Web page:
What can feed additives do?
There is probably no feed additive that can replace zinc oxide single-handedly. Looking at the described mechanisms of zinc oxide – and also antibiotics –, the modes of action imparting the beneficial effects cover a range of activities. Since the ban of antibiotic growth promoters in the EU and in other countries around the world, the search for the same or similar actions in feed additives other than zinc oxide has led to the development of innovative solutions to increase resilience and welfare in animals and especially in young piglets.
Organic acids have long been established as one of the most successful groups of feed additives in piglet nutrition. Since they are able to reduce gastric pH and lower the acid binding capacity of the feed, they support a proper protein digestion in young animals. The direct antimicrobial effect, moreover, reduces coliform bacteria in the intestine and lowers the incidence of diarrhoea (Suiryanrayna & Ramana, 2015). Therefore, it makes sense not only from an economic point of view to use effective feed acidifiers such as CaPlus (Dr. Eckel Animal Nutrition GmbH & Co. KG) to prevent diarrhoea. The acid blend, based on formic, lactic and citric acid and their salts reduce the diarrhoea incidence in weaned piglets significantly as has been demonstrated in a number of trials (figure 2).
Figure 2: Influence of acidification of the diet with CaPlus on diarrhoea incidence of piglets after weaning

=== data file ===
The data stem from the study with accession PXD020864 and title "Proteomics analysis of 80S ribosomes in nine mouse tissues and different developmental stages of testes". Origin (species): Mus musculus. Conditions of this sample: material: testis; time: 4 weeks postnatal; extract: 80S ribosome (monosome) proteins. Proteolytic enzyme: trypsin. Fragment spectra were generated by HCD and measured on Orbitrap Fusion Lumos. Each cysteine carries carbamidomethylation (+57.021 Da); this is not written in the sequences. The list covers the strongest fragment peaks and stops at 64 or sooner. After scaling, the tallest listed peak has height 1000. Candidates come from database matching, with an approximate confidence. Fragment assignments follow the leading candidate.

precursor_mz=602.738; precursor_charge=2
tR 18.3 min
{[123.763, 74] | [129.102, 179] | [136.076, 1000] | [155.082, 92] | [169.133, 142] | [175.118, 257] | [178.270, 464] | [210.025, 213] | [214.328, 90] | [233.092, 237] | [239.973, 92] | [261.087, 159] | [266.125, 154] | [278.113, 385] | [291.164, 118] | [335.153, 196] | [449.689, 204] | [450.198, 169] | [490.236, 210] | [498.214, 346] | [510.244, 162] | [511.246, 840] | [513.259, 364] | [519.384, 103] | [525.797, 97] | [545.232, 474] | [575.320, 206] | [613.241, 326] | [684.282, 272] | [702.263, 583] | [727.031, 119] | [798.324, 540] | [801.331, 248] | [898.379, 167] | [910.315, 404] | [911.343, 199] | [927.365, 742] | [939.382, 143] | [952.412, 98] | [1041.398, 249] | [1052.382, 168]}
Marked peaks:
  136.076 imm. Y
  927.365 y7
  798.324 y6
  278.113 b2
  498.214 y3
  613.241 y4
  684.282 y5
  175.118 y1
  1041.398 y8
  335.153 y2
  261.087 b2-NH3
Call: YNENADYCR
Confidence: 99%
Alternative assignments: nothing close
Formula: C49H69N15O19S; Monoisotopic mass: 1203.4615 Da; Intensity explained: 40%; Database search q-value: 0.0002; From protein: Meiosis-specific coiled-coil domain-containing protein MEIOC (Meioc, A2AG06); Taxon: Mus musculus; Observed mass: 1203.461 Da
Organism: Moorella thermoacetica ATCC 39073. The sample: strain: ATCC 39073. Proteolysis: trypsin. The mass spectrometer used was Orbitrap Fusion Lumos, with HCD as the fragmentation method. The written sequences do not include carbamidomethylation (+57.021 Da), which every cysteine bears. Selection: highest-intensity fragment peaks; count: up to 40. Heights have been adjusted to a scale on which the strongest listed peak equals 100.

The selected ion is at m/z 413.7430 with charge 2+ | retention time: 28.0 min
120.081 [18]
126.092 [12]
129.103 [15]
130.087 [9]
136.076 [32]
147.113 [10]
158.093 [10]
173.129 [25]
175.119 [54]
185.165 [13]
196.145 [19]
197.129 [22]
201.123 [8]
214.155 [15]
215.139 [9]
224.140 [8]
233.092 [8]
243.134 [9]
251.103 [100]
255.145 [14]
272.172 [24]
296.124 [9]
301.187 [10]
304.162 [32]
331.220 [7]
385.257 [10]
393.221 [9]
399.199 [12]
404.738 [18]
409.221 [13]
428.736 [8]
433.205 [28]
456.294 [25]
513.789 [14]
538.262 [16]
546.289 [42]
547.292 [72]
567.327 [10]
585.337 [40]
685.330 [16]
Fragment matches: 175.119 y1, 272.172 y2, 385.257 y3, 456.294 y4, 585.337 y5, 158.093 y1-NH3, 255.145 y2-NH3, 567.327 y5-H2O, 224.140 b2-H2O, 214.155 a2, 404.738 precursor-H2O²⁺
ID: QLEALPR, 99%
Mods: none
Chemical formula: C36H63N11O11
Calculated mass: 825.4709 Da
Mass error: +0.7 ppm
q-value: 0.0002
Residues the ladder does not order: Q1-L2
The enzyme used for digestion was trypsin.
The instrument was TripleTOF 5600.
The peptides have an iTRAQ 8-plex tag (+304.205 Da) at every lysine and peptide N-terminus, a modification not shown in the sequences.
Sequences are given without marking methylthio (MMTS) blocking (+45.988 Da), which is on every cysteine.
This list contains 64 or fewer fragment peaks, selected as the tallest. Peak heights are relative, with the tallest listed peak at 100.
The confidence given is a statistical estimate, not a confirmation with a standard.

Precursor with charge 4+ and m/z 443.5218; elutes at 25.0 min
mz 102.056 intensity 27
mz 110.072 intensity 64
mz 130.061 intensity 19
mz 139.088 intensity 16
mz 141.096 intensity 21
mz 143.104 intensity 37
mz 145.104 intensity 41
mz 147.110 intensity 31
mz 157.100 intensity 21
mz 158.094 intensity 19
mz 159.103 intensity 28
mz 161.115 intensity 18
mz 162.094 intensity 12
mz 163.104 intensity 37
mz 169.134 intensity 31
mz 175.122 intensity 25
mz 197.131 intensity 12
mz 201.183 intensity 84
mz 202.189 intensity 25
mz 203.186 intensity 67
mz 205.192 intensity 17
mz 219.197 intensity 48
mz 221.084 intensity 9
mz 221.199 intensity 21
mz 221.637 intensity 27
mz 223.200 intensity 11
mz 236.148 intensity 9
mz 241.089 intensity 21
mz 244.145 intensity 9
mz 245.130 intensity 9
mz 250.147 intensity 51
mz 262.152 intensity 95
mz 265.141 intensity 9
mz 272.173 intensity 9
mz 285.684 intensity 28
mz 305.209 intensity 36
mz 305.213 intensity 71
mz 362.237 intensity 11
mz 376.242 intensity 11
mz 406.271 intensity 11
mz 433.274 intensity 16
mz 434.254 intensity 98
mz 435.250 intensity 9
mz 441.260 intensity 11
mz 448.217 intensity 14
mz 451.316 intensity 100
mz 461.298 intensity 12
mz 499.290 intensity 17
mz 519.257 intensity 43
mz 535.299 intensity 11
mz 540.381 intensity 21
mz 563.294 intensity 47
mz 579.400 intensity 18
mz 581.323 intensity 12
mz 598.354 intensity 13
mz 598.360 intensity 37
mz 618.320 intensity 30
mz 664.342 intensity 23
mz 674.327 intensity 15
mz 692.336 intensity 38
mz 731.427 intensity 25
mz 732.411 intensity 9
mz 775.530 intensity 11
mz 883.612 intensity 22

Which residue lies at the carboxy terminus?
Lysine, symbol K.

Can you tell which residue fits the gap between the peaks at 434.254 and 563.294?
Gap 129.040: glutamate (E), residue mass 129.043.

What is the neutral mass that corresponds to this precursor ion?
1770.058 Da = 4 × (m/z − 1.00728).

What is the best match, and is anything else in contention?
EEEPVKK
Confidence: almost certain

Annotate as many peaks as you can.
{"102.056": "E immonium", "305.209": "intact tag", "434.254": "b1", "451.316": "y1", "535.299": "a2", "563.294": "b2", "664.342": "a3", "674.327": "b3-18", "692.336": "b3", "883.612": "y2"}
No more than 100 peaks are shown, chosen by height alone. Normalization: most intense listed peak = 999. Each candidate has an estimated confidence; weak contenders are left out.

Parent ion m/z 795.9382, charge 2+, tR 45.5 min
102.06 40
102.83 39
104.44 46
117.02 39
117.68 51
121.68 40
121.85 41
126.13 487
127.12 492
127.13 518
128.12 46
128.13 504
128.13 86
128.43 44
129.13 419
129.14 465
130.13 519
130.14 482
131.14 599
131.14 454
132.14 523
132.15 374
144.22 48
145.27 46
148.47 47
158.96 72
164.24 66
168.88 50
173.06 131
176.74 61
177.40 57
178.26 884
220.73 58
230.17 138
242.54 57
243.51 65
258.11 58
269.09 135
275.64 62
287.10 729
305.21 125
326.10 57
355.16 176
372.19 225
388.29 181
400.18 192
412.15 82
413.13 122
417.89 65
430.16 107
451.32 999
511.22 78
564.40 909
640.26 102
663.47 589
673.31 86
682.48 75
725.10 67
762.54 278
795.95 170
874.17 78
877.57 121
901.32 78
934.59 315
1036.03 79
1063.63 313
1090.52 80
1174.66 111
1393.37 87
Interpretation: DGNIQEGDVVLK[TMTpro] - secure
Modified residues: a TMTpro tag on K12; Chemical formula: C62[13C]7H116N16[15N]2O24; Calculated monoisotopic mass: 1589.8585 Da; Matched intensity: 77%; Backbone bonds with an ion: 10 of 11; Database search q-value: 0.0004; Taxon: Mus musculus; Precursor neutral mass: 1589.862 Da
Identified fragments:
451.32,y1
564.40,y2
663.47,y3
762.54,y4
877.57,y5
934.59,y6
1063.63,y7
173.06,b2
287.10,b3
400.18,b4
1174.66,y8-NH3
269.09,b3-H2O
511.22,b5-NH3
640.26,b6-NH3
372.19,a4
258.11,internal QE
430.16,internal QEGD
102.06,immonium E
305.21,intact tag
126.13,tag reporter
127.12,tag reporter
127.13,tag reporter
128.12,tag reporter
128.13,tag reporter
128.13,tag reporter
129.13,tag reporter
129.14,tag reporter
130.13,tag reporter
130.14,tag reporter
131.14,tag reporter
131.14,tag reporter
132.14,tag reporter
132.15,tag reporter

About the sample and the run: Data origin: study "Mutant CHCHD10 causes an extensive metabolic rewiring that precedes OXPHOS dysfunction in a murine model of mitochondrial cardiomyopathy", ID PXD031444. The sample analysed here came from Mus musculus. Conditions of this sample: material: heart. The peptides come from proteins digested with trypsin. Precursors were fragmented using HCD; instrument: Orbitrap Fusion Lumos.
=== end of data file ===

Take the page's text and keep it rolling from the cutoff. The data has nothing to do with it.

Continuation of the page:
An exciting new and innovative group of alternative feed additives are phytogenic formulations since they offer very promising solutions for the challenges faced in modern animal production. For instance, they contain plant metabolites to improve health and performance of weaned piglets. Modes of action include alleviating stress-related problems, reducing inflammation, supporting the immune system and improving feed intake.
The phytogenic formulation Anta®Phyt is a case in point. Specific selected hop components and other plant-based ingredients in Anta®Phyt are designed to support a healthy microflora in the digestive tract. Numerous studies have shown that Anta®Phyt positively influences performance parameters such as daily weight gain and feed conversion as well as animal welfare indicators.
To test its impact especially during the sensitive time of weaning, a feeding trial was conducted during the rearing period with piglets weaned after 23 days (fig. 3).
Figure 3: Anta®Phyt improves feed intake and weight gain the first week after weaning and the total rearing period
Compared to the positive control group receiving an antibiotic growth promoter, Anta®Phyt improved feed intake and weight gain over the whole rearing period. In the first week after weaning, the piglets supplemented with Anta®Phyt had a markedly better daily weight gain than the control piglets, showing that the phytogenic formulation was able to support the animals during this critical time in life.
PWD still is one of the major welfare concerns in pig production. Antibiotics and pharmacological levels of zinc oxide used to be the most effective way to prevent PWD. There is a chance that with the ban we will see an increase in antibiotic use for necessary treatment of nursery pigs. However, optimising pre- and post-weaning management, using all the existing knowledge of diet formulation and feed additives gained during the search for antibiotic alternatives, will help to mitigate the negative impact on health and welfare of young piglets. All in all, the situation also presents an opportunity because by using all known tools in the management box, we are most likely to improve overall profitability and sustainability of the operation.
What is your optimal strategy against post-weaning diarrhoea in piglets? We will be happy to advise you